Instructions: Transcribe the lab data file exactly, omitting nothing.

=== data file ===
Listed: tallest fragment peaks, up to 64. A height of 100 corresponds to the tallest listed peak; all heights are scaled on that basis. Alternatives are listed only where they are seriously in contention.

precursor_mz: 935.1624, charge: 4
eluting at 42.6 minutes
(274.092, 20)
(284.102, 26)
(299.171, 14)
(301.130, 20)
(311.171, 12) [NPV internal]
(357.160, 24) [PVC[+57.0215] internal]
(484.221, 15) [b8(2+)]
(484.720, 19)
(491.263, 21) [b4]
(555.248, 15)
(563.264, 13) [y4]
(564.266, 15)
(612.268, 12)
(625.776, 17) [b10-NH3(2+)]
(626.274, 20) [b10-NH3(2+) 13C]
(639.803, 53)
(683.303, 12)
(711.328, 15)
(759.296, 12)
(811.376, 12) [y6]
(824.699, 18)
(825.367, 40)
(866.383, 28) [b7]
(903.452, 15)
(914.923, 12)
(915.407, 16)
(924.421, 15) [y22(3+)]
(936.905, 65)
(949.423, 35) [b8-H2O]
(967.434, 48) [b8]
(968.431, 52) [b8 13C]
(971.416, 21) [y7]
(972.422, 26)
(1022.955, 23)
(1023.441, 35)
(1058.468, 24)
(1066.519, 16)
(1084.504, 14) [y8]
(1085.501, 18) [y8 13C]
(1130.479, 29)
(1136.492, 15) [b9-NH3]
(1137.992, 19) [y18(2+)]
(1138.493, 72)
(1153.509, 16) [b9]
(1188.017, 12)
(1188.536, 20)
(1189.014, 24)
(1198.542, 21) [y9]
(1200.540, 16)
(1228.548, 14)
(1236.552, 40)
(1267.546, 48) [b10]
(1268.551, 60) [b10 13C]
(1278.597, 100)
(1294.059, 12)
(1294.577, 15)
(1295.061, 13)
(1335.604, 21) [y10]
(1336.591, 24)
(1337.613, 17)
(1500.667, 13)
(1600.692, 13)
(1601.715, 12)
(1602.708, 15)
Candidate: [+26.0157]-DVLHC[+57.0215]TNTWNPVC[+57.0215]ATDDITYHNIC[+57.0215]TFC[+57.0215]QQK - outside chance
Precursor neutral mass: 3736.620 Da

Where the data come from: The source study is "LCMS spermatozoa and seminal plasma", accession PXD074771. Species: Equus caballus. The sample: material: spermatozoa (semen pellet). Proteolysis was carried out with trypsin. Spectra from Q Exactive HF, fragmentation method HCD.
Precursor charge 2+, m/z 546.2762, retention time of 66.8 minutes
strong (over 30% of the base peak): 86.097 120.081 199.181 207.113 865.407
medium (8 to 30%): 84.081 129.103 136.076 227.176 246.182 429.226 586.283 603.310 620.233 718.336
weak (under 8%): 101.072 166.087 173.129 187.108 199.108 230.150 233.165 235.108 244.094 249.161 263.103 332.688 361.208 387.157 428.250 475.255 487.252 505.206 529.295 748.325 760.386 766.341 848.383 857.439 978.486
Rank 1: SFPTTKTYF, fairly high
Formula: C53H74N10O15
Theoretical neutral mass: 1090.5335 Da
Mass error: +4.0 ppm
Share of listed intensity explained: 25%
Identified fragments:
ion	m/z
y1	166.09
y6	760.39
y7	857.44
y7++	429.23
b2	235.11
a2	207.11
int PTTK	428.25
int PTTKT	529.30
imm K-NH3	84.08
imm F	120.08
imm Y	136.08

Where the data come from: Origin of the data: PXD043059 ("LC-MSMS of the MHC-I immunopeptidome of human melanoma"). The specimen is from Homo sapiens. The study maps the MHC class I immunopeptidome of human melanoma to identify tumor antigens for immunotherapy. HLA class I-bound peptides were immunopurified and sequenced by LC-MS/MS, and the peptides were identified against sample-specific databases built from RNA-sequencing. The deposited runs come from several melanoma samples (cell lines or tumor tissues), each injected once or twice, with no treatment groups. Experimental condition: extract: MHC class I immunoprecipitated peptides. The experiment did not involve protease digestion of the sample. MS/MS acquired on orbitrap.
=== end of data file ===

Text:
Listed: tallest fragment peaks, up to 64. A height of 100 corresponds to the tallest listed peak; all heights are scaled on that basis. Alternatives are listed only where they are seriously in contention.

precursor_mz: 935.1624, charge: 4
eluting at 42.6 minutes
(274.092, 20)
(284.102, 26)
(299.171, 14)
(301.130, 20)
(311.171, 12) [NPV internal]
(357.160, 24) [PVC[+57.0215] internal]
(484.221, 15) [b8(2+)]
(484.720, 19)
(491.263, 21) [b4]
(555.248, 15)
(563.264, 13) [y4]
(564.266, 15)
(612.268, 12)
(625.776, 17) [b10-NH3(2+)]
(626.274, 20) [b10-NH3(2+) 13C]
(639.803, 53)
(683.303, 12)
(711.328, 15)
(759.296, 12)
(811.376, 12) [y6]
(824.699, 18)
(825.367, 40)
(866.383, 28) [b7]
(903.452, 15)
(914.923, 12)
(915.407, 16)
(924.421, 15) [y22(3+)]
(936.905, 65)
(949.423, 35) [b8-H2O]
(967.434, 48) [b8]
(968.431, 52) [b8 13C]
(971.416, 21) [y7]
(972.422, 26)
(1022.955, 23)
(1023.441, 35)
(1058.468, 24)
(1066.519, 16)
(1084.504, 14) [y8]
(1085.501, 18) [y8 13C]
(1130.479, 29)
(1136.492, 15) [b9-NH3]
(1137.992, 19) [y18(2+)]
(1138.493, 72)
(1153.509, 16) [b9]
(1188.017, 12)
(1188.536, 20)
(1189.014, 24)
(1198.542, 21) [y9]
(1200.540, 16)
(1228.548, 14)
(1236.552, 40)
(1267.546, 48) [b10]
(1268.551, 60) [b10 13C]
(1278.597, 100)
(1294.059, 12)
(1294.577, 15)
(1295.061, 13)
(1335.604, 21) [y10]
(1336.591, 24)
(1337.613, 17)
(1500.667, 13)
(1600.692, 13)
(1601.715, 12)
(1602.708, 15)
Candidate: [+26.0157]-DVLHC[+57.0215]TNTWNPVC[+57.0215]ATDDITYHNIC[+57.0215]TFC[+57.0215]QQK - outside chance
Precursor neutral mass: 3736.620 Da

Where the data come from: The source study is "LCMS spermatozoa and seminal plasma", accession PXD074771. Species: Equus caballus. The sample: material: spermatozoa (semen pellet). Proteolysis was carried out with trypsin. Spectra from Q Exactive HF, fragmentation method HCD.
Precursor charge 2+, m/z 546.2762, retention time of 66.8 minutes
strong (over 30% of the base peak): 86.097 120.081 199.181 207.113 865.407
medium (8 to 30%): 84.081 129.103 136.076 227.176 246.182 429.226 586.283 603.310 620.233 718.336
weak (under 8%): 101.072 166.087 173.129 187.108 199.108 230.150 233.165 235.108 244.094 249.161 263.103 332.688 361.208 387.157 428.250 475.255 487.252 505.206 529.295 748.325 760.386 766.341 848.383 857.439 978.486
Rank 1: SFPTTKTYF, fairly high
Formula: C53H74N10O15
Theoretical neutral mass: 1090.5335 Da
Mass error: +4.0 ppm
Share of listed intensity explained: 25%
Identified fragments:
ion	m/z
y1	166.09
y6	760.39
y7	857.44
y7++	429.23
b2	235.11
a2	207.11
int PTTK	428.25
int PTTKT	529.30
imm K-NH3	84.08
imm F	120.08
imm Y	136.08

Where the data come from: Origin of the data: PXD043059 ("LC-MSMS of the MHC-I immunopeptidome of human melanoma"). The specimen is from Homo sapiens. The study maps the MHC class I immunopeptidome of human melanoma to identify tumor antigens for immunotherapy. HLA class I-bound peptides were immunopurified and sequenced by LC-MS/MS, and the peptides were identified against sample-specific databases built from RNA-sequencing. The deposited runs come from several melanoma samples (cell lines or tumor tissues), each injected once or twice, with no treatment groups. Experimental condition: extract: MHC class I immunoprecipitated peptides. The experiment did not involve protease digestion of the sample. MS/MS acquired on orbitrap.